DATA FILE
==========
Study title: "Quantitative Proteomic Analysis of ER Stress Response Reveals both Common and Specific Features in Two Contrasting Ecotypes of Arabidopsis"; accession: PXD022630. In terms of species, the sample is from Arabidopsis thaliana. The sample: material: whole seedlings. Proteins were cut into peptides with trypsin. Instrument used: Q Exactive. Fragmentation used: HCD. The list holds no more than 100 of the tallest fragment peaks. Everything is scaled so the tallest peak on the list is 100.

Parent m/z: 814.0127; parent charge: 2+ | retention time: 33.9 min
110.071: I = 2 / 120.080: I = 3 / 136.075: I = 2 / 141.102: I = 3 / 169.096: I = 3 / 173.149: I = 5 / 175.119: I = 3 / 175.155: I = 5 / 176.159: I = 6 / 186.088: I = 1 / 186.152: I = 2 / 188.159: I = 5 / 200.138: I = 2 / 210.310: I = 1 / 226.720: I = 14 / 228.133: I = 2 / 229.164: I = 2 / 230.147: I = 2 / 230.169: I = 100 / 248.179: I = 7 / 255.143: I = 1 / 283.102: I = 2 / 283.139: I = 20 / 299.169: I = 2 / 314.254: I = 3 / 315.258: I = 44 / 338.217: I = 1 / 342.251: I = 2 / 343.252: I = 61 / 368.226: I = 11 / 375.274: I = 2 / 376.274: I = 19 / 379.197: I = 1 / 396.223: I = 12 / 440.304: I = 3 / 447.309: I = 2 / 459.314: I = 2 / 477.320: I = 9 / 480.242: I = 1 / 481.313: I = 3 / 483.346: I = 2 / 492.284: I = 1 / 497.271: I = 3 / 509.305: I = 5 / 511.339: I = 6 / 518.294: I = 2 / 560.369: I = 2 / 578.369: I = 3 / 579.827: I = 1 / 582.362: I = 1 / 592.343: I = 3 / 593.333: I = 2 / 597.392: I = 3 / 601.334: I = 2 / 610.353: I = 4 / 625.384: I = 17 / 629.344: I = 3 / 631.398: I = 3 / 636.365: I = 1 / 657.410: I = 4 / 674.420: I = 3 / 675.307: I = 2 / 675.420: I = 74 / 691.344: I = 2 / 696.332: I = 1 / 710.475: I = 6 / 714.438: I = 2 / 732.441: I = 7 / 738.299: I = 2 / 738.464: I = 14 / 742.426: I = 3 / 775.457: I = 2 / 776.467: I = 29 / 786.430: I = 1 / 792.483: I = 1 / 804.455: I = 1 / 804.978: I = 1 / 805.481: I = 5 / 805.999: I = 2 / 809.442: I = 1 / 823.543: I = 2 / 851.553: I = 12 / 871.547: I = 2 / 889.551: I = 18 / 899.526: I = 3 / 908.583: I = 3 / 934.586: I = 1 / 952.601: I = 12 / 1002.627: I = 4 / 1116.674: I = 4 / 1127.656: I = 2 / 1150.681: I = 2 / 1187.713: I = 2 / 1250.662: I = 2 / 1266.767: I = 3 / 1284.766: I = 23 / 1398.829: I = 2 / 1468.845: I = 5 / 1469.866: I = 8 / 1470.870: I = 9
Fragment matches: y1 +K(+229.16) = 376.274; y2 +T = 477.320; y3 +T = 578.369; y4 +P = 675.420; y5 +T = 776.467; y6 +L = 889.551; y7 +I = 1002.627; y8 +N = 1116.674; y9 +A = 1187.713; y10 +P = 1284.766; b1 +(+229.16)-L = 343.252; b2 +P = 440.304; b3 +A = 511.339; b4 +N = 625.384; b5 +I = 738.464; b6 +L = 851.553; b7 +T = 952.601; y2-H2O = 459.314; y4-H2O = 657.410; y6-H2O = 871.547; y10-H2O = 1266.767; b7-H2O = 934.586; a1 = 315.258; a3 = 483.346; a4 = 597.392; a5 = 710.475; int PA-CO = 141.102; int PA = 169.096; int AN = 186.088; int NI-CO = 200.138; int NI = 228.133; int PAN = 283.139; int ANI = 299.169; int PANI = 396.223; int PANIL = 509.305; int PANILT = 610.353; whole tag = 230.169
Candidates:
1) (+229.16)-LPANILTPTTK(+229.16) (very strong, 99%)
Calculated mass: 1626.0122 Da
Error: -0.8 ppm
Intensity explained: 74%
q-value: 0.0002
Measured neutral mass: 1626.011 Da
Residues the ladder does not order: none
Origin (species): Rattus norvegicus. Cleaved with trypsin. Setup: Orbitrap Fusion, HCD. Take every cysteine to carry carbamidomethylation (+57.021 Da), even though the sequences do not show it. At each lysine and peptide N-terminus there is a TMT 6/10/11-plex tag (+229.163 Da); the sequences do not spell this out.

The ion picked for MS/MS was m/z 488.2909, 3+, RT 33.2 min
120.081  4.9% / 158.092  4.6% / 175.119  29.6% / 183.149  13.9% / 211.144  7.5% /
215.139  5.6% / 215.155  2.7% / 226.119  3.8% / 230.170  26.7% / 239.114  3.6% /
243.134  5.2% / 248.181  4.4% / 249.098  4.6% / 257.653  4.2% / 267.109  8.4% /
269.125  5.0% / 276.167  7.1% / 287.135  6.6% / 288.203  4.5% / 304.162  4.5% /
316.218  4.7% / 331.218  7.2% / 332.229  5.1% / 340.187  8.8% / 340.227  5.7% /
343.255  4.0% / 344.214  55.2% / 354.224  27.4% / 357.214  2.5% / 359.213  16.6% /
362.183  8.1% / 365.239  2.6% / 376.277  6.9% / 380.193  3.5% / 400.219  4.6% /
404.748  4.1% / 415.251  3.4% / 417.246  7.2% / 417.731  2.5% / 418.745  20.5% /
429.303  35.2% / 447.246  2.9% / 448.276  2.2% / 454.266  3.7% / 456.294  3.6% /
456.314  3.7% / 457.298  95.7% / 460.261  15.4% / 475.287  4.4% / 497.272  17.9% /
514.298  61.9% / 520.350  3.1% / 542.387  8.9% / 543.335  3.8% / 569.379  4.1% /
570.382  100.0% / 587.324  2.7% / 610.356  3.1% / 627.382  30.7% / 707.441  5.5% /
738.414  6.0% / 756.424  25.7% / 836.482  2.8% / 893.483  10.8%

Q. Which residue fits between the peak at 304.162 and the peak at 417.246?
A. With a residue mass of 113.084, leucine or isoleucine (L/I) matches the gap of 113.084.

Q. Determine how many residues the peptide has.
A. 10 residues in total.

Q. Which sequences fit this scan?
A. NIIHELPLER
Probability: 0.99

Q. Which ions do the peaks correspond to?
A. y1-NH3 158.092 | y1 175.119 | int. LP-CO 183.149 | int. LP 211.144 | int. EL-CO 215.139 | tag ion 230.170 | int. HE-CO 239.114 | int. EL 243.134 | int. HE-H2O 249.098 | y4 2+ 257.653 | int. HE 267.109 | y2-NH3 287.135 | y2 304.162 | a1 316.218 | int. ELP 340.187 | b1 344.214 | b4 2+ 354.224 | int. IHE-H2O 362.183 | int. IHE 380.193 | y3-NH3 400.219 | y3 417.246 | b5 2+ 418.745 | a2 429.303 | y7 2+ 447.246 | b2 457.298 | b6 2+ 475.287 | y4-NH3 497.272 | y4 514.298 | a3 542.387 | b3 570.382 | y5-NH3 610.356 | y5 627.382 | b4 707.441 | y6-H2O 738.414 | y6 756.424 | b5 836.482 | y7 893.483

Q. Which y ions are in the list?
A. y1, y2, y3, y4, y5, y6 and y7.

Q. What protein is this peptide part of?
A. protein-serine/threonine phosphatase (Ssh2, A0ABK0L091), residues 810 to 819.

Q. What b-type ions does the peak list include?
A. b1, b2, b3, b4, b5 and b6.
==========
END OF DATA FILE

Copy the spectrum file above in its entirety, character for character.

Study title: "Quantitative Proteomic Analysis of ER Stress Response Reveals both Common and Specific Features in Two Contrasting Ecotypes of Arabidopsis"; accession: PXD022630. In terms of species, the sample is from Arabidopsis thaliana. The sample: material: whole seedlings. Proteins were cut into peptides with trypsin. Instrument used: Q Exactive. Fragmentation used: HCD. The list holds no more than 100 of the tallest fragment peaks. Everything is scaled so the tallest peak on the list is 100.

Parent m/z: 814.0127; parent charge: 2+ | retention time: 33.9 min
110.071: I = 2 / 120.080: I = 3 / 136.075: I = 2 / 141.102: I = 3 / 169.096: I = 3 / 173.149: I = 5 / 175.119: I = 3 / 175.155: I = 5 / 176.159: I = 6 / 186.088: I = 1 / 186.152: I = 2 / 188.159: I = 5 / 200.138: I = 2 / 210.310: I = 1 / 226.720: I = 14 / 228.133: I = 2 / 229.164: I = 2 / 230.147: I = 2 / 230.169: I = 100 / 248.179: I = 7 / 255.143: I = 1 / 283.102: I = 2 / 283.139: I = 20 / 299.169: I = 2 / 314.254: I = 3 / 315.258: I = 44 / 338.217: I = 1 / 342.251: I = 2 / 343.252: I = 61 / 368.226: I = 11 / 375.274: I = 2 / 376.274: I = 19 / 379.197: I = 1 / 396.223: I = 12 / 440.304: I = 3 / 447.309: I = 2 / 459.314: I = 2 / 477.320: I = 9 / 480.242: I = 1 / 481.313: I = 3 / 483.346: I = 2 / 492.284: I = 1 / 497.271: I = 3 / 509.305: I = 5 / 511.339: I = 6 / 518.294: I = 2 / 560.369: I = 2 / 578.369: I = 3 / 579.827: I = 1 / 582.362: I = 1 / 592.343: I = 3 / 593.333: I = 2 / 597.392: I = 3 / 601.334: I = 2 / 610.353: I = 4 / 625.384: I = 17 / 629.344: I = 3 / 631.398: I = 3 / 636.365: I = 1 / 657.410: I = 4 / 674.420: I = 3 / 675.307: I = 2 / 675.420: I = 74 / 691.344: I = 2 / 696.332: I = 1 / 710.475: I = 6 / 714.438: I = 2 / 732.441: I = 7 / 738.299: I = 2 / 738.464: I = 14 / 742.426: I = 3 / 775.457: I = 2 / 776.467: I = 29 / 786.430: I = 1 / 792.483: I = 1 / 804.455: I = 1 / 804.978: I = 1 / 805.481: I = 5 / 805.999: I = 2 / 809.442: I = 1 / 823.543: I = 2 / 851.553: I = 12 / 871.547: I = 2 / 889.551: I = 18 / 899.526: I = 3 / 908.583: I = 3 / 934.586: I = 1 / 952.601: I = 12 / 1002.627: I = 4 / 1116.674: I = 4 / 1127.656: I = 2 / 1150.681: I = 2 / 1187.713: I = 2 / 1250.662: I = 2 / 1266.767: I = 3 / 1284.766: I = 23 / 1398.829: I = 2 / 1468.845: I = 5 / 1469.866: I = 8 / 1470.870: I = 9
Fragment matches: y1 +K(+229.16) = 376.274; y2 +T = 477.320; y3 +T = 578.369; y4 +P = 675.420; y5 +T = 776.467; y6 +L = 889.551; y7 +I = 1002.627; y8 +N = 1116.674; y9 +A = 1187.713; y10 +P = 1284.766; b1 +(+229.16)-L = 343.252; b2 +P = 440.304; b3 +A = 511.339; b4 +N = 625.384; b5 +I = 738.464; b6 +L = 851.553; b7 +T = 952.601; y2-H2O = 459.314; y4-H2O = 657.410; y6-H2O = 871.547; y10-H2O = 1266.767; b7-H2O = 934.586; a1 = 315.258; a3 = 483.346; a4 = 597.392; a5 = 710.475; int PA-CO = 141.102; int PA = 169.096; int AN = 186.088; int NI-CO = 200.138; int NI = 228.133; int PAN = 283.139; int ANI = 299.169; int PANI = 396.223; int PANIL = 509.305; int PANILT = 610.353; whole tag = 230.169
Candidates:
1) (+229.16)-LPANILTPTTK(+229.16) (very strong, 99%)
Calculated mass: 1626.0122 Da
Error: -0.8 ppm
Intensity explained: 74%
q-value: 0.0002
Measured neutral mass: 1626.011 Da
Residues the ladder does not order: none
Origin (species): Rattus norvegicus. Cleaved with trypsin. Setup: Orbitrap Fusion, HCD. Take every cysteine to carry carbamidomethylation (+57.021 Da), even though the sequences do not show it. At each lysine and peptide N-terminus there is a TMT 6/10/11-plex tag (+229.163 Da); the sequences do not spell this out.

The ion picked for MS/MS was m/z 488.2909, 3+, RT 33.2 min
120.081  4.9% / 158.092  4.6% / 175.119  29.6% / 183.149  13.9% / 211.144  7.5% /
215.139  5.6% / 215.155  2.7% / 226.119  3.8% / 230.170  26.7% / 239.114  3.6% /
243.134  5.2% / 248.181  4.4% / 249.098  4.6% / 257.653  4.2% / 267.109  8.4% /
269.125  5.0% / 276.167  7.1% / 287.135  6.6% / 288.203  4.5% / 304.162  4.5% /
316.218  4.7% / 331.218  7.2% / 332.229  5.1% / 340.187  8.8% / 340.227  5.7% /
343.255  4.0% / 344.214  55.2% / 354.224  27.4% / 357.214  2.5% / 359.213  16.6% /
362.183  8.1% / 365.239  2.6% / 376.277  6.9% / 380.193  3.5% / 400.219  4.6% /
404.748  4.1% / 415.251  3.4% / 417.246  7.2% / 417.731  2.5% / 418.745  20.5% /
429.303  35.2% / 447.246  2.9% / 448.276  2.2% / 454.266  3.7% / 456.294  3.6% /
456.314  3.7% / 457.298  95.7% / 460.261  15.4% / 475.287  4.4% / 497.272  17.9% /
514.298  61.9% / 520.350  3.1% / 542.387  8.9% / 543.335  3.8% / 569.379  4.1% /
570.382  100.0% / 587.324  2.7% / 610.356  3.1% / 627.382  30.7% / 707.441  5.5% /
738.414  6.0% / 756.424  25.7% / 836.482  2.8% / 893.483  10.8%

Q. Which residue fits between the peak at 304.162 and the peak at 417.246?
A. With a residue mass of 113.084, leucine or isoleucine (L/I) matches the gap of 113.084.

Q. Determine how many residues the peptide has.
A. 10 residues in total.

Q. Which sequences fit this scan?
A. NIIHELPLER
Probability: 0.99

Q. Which ions do the peaks correspond to?
A. y1-NH3 158.092 | y1 175.119 | int. LP-CO 183.149 | int. LP 211.144 | int. EL-CO 215.139 | tag ion 230.170 | int. HE-CO 239.114 | int. EL 243.134 | int. HE-H2O 249.098 | y4 2+ 257.653 | int. HE 267.109 | y2-NH3 287.135 | y2 304.162 | a1 316.218 | int. ELP 340.187 | b1 344.214 | b4 2+ 354.224 | int. IHE-H2O 362.183 | int. IHE 380.193 | y3-NH3 400.219 | y3 417.246 | b5 2+ 418.745 | a2 429.303 | y7 2+ 447.246 | b2 457.298 | b6 2+ 475.287 | y4-NH3 497.272 | y4 514.298 | a3 542.387 | b3 570.382 | y5-NH3 610.356 | y5 627.382 | b4 707.441 | y6-H2O 738.414 | y6 756.424 | b5 836.482 | y7 893.483

Q. Which y ions are in the list?
A. y1, y2, y3, y4, y5, y6 and y7.

Q. What protein is this peptide part of?
A. protein-serine/threonine phosphatase (Ssh2, A0ABK0L091), residues 810 to 819.

Q. What b-type ions does the peak list include?
A. b1, b2, b3, b4, b5 and b6.